Corruption, assassination and street rioting surround the story of the award-winning film, Power Trip, which follows an American multi-national trying to solve the electricity crisis in ... See full summary »
Corruption, assassination and street rioting surround the story of the award-winning film, Power Trip, which follows an American multi-national trying to solve the electricity crisis in Tbilisi, capital of the former Soviet Republic of Georgia. Power Trip provides insight into today's headlines, with a graphic, on-the-ground depiction of the challenges facing globalization in an environment of culture clash, electricity disconnections and blackouts. Written by
Interesting but flawed documentary that suffers from the proximity it has to AES
This film looks at the challenges associated with trying to take a country with no money, corruption and an aged, collapsing infrastructure and make it function as a "proper" country. It looks at this by using the provision of electricity within Georgia by American company AES as an example. The end result is a rather mixed film that enlightens on the wider subject while never really getting a handle on it.
Part of the problem is that the film sits too closely to the couple of people it knows within AES. Why it does this is perhaps understandable the connection between director Devlin and AES employee Piers Lewis they speak English, they are amusing/interesting characters, they provided access that the other groups did not etc; but the outcome is that the film does appear to be very much on the AES side of the table and that perhaps too much of the film is being presented with a sense of "good feeling" towards AES that other groups are not rewarded. Had the film spent less time hanging out with Lewis and the specific frustrations of AES then maybe it could have done better, but at times the film feels like it easily could have been sponsored by AES. This isn't helped by the fact that the film nary has a bad word to say about AES not even when the management brags about shutting off power to an airport while a plane was coming in to land.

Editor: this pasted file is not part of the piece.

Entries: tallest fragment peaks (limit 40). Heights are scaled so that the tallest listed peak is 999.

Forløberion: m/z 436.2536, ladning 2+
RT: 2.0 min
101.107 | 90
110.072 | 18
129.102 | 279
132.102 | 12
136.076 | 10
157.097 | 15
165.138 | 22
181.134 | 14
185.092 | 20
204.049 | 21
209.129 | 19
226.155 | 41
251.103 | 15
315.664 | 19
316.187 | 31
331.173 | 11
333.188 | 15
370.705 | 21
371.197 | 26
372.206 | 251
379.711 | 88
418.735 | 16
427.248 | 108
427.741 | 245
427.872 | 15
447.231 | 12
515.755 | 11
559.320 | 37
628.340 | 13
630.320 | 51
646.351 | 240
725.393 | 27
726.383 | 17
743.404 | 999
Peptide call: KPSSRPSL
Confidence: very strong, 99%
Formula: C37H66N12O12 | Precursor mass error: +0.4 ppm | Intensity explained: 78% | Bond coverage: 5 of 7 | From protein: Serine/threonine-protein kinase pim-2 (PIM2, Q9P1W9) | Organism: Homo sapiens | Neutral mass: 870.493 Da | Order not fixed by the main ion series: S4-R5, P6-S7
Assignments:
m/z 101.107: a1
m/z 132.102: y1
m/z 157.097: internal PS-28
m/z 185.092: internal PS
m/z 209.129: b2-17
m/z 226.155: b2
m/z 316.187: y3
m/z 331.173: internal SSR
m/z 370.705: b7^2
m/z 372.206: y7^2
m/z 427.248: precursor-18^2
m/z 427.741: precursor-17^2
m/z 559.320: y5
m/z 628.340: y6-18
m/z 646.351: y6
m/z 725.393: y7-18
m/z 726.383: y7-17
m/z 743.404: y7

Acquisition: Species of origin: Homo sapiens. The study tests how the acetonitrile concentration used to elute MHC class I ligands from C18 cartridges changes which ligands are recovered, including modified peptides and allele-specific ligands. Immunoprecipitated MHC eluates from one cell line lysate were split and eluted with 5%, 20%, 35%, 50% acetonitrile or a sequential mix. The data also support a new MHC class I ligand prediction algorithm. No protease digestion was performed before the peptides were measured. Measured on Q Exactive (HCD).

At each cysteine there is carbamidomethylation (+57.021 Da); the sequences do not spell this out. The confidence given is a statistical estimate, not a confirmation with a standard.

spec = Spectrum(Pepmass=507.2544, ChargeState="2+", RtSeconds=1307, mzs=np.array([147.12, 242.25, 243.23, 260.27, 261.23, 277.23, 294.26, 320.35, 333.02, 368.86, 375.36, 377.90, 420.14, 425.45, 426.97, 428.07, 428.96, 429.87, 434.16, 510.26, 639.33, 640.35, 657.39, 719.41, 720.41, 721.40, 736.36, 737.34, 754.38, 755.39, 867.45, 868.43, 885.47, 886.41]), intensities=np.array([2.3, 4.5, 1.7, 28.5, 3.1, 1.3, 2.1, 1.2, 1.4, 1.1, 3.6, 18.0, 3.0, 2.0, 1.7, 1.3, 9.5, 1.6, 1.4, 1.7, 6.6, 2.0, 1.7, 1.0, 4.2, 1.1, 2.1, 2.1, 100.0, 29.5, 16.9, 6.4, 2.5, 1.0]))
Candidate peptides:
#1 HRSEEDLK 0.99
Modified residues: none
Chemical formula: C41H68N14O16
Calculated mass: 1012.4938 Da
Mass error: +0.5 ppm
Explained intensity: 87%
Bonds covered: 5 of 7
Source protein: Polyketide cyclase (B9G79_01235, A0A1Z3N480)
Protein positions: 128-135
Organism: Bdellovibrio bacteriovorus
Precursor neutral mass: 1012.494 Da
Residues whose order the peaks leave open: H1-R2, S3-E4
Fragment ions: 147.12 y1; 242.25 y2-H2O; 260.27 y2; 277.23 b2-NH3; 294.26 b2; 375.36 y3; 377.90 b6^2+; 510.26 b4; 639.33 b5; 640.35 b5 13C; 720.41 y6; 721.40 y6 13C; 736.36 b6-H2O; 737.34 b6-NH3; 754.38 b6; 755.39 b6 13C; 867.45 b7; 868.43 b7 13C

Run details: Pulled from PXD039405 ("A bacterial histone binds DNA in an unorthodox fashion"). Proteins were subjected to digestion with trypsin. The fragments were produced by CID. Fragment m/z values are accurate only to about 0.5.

Despite this failing (and it is a failing) though, the film is still very interesting in the bigger picture and whenever it has scenes where AES are just one of many players in the story then the subject comes through that is the challenge of what they are trying to do. Here is where the film should have spent more time but surprisingly things like specific acts of murder and corruption are just mentioned rather than explored or discussed. Compare this to the amount of time we get to spend with AES looking at unsafe or damaged electrical equipment and you do get the feeling that Devlin is missing the bigger picture.
As a short film for a viewer taking a first look at Georgia then it is interesting enough in the sweep that the irritations in the detail can be mostly forgiven but it does seem that Devlin is pulled in his delivery. He was drawn to this story via Lewis and did set out specifically to look at the experience of AES trying to do what they do, however where he sees the bigger picture he knows he should focus on that by way of AES as a device but yet always seems hesitant to do so. Overall then this is an interesting film that could easily have been twice as long and still engage but I do not think Devlin is the man to tell it and I think the proximity to AES that initially helps him ultimately hinders the development and delivery of the film.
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